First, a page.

Oregon man who sexually abused orphaned children gets life in prison

Daniel Johnson of Coos Bay, started and ran an unlicensed orphanage in Cambodia.

Posted: Jan. 31, 2019 7:13 AM
Updated: Jan. 31, 2019 10:31 AM

EUGENE, Ore. -- A Coos Bay man has been sentenced to life in prison for sexually abusing children at an orphanage he ran in Cambodia, the U.S. Attorney's Office said.

According to court documents and information shared during the trial, Daniel Stephen Johnson, 40, molested children who lived at the unlicensed orphanage he started in Cambodia between November 2005 and his arrest in December 2013. Ten Cambodian victims, ranging in age from seven to 18 years old at the time of the abuse, have come forward.

RELATED: Coos Bay man guilty of sexually abusing children at Cambodia orphanage

Johnson funded the orphanage by soliciting donations from church groups in Oregon, California and Texas.

A warrant was issued for Johnson's arrest in an unrelated case by Lincoln County officials in 2013, and local law enforcement worked with the FBI to locate Johnson overseas. The FBI had his passport revoked and worked with Action Pour Les Enfants, a group dedicated to ending child sexual abuse and exploitation in Cambodia, and the Cambodian National Police to locate Johnson in Phnom Penh.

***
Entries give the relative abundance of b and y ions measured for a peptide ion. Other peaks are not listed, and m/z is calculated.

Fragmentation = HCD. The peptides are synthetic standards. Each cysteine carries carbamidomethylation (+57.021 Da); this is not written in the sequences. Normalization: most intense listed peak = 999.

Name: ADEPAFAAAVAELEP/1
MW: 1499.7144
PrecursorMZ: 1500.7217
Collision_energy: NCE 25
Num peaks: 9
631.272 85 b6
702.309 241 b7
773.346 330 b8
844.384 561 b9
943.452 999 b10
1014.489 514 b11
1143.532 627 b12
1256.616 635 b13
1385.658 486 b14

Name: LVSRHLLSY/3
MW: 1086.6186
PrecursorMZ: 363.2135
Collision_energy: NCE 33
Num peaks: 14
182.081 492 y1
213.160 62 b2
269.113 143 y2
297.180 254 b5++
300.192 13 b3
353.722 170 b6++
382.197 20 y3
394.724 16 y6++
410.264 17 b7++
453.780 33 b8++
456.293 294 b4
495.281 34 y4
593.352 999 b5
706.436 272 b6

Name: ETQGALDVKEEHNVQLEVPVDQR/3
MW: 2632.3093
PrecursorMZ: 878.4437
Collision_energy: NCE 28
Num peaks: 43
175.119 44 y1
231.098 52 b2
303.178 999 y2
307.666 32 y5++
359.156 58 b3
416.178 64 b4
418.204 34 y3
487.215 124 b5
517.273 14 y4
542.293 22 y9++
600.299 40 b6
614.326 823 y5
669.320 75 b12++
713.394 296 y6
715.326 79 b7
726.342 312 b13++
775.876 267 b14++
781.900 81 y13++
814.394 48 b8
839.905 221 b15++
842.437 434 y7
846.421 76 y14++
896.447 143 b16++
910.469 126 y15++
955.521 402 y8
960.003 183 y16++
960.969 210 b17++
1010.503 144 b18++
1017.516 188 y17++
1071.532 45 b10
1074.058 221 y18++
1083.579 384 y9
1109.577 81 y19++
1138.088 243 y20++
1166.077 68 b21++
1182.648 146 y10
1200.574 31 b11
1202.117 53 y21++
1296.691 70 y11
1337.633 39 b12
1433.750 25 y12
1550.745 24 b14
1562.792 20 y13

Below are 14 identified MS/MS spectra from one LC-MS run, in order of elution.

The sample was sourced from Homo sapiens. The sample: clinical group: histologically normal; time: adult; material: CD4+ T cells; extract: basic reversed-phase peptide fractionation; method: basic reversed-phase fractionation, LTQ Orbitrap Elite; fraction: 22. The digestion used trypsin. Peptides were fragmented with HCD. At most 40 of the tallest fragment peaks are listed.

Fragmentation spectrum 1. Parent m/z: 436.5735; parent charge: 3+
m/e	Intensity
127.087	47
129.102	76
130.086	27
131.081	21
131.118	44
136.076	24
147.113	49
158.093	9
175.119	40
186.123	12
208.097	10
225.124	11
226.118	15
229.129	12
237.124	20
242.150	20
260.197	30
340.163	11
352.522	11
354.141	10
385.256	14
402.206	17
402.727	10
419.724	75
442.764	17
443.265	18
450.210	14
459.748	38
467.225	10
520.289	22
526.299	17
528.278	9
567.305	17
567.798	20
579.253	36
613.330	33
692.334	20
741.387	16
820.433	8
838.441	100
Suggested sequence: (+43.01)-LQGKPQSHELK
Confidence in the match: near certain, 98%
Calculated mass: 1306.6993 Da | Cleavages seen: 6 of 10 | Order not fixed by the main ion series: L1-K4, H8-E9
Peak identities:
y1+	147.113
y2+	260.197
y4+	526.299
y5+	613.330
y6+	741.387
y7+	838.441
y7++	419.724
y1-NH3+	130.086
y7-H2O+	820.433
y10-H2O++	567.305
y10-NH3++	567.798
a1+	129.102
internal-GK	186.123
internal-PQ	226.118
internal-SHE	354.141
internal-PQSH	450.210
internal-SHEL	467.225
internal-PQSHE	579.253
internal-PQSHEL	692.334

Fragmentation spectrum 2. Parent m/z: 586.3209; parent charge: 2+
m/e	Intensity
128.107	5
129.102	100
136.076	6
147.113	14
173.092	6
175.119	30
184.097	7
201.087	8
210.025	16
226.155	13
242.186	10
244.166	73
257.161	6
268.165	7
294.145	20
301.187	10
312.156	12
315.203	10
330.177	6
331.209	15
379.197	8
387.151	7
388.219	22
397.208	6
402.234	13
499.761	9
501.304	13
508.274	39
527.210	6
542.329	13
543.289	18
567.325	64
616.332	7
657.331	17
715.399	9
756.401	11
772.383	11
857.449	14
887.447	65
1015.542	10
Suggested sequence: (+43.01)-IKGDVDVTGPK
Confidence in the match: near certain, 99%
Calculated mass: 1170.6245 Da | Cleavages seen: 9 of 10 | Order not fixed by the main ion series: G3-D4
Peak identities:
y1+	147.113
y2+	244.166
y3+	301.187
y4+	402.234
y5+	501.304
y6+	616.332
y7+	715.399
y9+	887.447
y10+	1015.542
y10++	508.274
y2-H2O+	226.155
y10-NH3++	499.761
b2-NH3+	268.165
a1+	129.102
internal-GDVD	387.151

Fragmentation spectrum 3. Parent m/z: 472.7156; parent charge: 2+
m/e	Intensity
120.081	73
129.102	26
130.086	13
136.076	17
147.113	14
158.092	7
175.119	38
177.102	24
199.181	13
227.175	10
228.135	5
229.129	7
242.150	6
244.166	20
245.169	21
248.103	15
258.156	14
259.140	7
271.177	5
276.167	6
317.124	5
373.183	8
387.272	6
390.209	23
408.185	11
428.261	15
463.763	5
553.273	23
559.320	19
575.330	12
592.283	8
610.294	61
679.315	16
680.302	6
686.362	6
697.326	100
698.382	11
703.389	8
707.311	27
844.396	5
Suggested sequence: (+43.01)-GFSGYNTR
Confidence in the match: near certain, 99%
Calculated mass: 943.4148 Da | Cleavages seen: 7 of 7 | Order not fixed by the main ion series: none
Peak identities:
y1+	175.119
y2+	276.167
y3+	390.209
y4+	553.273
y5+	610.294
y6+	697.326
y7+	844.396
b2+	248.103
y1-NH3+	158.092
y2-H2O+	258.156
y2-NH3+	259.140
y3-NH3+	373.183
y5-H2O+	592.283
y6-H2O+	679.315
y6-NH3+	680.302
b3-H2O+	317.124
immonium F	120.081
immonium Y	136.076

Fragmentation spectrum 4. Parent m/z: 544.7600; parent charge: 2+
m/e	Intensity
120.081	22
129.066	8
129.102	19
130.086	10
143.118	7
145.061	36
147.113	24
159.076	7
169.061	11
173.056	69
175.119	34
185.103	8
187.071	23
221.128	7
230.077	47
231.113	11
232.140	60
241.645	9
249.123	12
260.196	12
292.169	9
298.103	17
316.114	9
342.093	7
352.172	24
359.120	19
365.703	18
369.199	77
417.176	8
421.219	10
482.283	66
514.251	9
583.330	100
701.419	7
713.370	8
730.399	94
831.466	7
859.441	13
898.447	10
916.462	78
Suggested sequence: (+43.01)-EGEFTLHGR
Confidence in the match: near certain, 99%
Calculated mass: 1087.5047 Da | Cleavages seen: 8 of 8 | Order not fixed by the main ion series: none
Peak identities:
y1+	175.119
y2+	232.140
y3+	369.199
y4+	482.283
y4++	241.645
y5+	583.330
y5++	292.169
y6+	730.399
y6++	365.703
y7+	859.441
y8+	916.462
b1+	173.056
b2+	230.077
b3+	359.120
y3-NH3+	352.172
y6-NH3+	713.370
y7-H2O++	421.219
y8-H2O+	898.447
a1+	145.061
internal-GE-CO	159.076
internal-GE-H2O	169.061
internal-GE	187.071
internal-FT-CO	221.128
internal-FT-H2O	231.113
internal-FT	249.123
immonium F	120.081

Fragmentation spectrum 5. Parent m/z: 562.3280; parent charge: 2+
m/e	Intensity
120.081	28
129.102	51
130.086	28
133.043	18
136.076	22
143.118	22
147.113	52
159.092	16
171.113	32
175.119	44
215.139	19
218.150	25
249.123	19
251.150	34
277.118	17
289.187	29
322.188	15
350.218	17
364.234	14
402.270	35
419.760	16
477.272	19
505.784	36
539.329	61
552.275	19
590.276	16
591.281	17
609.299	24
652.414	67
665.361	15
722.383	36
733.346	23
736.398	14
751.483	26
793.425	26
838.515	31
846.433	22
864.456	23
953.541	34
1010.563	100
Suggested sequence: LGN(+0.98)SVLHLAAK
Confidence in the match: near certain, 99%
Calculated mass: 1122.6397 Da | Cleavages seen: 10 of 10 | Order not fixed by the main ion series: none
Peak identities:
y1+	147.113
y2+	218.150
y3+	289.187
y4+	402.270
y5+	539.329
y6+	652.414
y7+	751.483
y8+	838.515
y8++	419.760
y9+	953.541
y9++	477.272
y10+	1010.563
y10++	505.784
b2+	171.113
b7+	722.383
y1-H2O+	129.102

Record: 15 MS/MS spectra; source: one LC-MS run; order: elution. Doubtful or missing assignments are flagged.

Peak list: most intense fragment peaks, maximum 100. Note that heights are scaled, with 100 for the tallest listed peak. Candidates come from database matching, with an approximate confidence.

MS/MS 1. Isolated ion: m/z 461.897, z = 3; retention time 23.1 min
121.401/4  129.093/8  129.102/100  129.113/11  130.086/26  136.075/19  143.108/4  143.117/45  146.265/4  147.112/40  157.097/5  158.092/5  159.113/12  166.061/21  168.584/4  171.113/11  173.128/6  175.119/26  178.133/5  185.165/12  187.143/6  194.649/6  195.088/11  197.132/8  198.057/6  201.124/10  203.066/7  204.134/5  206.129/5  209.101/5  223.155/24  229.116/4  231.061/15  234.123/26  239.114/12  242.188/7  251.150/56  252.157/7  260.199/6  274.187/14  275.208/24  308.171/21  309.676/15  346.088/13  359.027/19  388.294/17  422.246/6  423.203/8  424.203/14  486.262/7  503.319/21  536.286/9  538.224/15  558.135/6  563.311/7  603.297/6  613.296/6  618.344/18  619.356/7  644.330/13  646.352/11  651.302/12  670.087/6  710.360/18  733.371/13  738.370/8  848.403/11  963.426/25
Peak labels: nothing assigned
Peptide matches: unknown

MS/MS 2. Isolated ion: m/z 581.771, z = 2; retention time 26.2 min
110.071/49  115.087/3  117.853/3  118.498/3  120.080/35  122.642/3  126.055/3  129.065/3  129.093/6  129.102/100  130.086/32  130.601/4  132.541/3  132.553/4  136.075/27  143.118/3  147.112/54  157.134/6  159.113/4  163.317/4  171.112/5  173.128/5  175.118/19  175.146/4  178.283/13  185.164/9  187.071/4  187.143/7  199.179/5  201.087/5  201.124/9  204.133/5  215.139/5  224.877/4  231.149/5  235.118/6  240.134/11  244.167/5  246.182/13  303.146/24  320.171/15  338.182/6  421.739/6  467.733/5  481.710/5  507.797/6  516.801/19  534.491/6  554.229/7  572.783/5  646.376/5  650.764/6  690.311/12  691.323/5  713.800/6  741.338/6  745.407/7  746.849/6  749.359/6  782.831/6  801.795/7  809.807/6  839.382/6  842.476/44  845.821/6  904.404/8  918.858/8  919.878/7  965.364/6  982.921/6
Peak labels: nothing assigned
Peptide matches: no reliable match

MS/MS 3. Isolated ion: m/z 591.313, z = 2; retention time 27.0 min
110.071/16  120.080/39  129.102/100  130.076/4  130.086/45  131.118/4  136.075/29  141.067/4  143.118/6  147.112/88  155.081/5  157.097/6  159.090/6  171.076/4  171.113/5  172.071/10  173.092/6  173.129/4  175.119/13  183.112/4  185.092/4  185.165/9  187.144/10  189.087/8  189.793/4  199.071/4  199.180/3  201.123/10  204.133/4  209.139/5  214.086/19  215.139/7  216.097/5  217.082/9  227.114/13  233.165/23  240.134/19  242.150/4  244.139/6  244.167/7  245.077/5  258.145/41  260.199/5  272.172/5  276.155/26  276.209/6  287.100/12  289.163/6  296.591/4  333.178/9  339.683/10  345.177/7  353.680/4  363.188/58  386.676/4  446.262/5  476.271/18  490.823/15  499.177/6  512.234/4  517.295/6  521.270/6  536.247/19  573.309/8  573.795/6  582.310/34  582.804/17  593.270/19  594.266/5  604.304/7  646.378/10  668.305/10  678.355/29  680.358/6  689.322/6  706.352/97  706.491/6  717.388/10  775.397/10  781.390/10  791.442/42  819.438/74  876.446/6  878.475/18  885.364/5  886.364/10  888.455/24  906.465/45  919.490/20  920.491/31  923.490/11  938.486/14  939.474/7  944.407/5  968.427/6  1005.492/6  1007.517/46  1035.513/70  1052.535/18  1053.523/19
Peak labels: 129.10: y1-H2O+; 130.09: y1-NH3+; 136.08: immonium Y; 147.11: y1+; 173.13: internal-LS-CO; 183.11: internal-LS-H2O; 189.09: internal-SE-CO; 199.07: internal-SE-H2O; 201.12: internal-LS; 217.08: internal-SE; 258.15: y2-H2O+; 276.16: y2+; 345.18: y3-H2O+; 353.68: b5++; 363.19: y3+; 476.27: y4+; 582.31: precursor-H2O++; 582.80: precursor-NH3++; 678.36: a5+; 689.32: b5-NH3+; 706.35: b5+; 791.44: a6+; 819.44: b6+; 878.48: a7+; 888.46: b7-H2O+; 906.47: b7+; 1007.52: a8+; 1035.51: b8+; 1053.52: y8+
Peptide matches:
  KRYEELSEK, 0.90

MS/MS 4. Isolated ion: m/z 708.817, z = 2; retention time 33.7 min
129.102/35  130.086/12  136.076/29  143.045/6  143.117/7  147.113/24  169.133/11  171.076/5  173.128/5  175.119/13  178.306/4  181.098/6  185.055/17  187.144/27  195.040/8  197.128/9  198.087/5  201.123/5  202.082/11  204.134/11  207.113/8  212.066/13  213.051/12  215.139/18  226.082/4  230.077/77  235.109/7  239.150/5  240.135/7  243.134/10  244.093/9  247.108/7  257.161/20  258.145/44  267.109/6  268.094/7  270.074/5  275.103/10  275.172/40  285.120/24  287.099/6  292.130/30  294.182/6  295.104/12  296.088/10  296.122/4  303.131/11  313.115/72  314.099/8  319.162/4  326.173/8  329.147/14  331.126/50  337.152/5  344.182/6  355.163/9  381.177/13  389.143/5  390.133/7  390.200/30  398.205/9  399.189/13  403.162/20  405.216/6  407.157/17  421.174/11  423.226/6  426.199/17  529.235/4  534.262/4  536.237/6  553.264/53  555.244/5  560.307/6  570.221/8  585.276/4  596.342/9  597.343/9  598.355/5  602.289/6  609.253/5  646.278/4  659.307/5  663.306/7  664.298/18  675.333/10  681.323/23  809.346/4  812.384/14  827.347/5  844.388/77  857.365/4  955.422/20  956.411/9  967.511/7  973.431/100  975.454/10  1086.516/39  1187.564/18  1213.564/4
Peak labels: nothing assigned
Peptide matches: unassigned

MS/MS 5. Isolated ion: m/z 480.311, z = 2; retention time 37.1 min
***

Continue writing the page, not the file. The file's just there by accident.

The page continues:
Johnson was arrested Dec. 9, 2013, and based on statements from children at the orphanage, Cambodian officials charged Johnson and held him for trial. In May 2014, a Cambodian judge convicted Johnson of performing indecent acts on one or more children and sentenced him to a year in prison. Following his release, Johnson was taken back to the U.S. by the FBI.

In December 2014, Johnson was indicted by a federal grand jury in Eugene on one count of engaging in illicit sexual conduct in a foreign place, and seven additional charges were added in 2017. 

The U.S. Attorney's Office said that while Johnson was in custody awaiting trial, he made multiple efforts to tamper with witnesses and obstruct justice. 

The FBI investigated the case with assistance from the Toledo Police Department. The case was brought as part of Project Safe Childhood, a nationwide initiative to combat the growing epidemic of child sexual exploitation and abuse.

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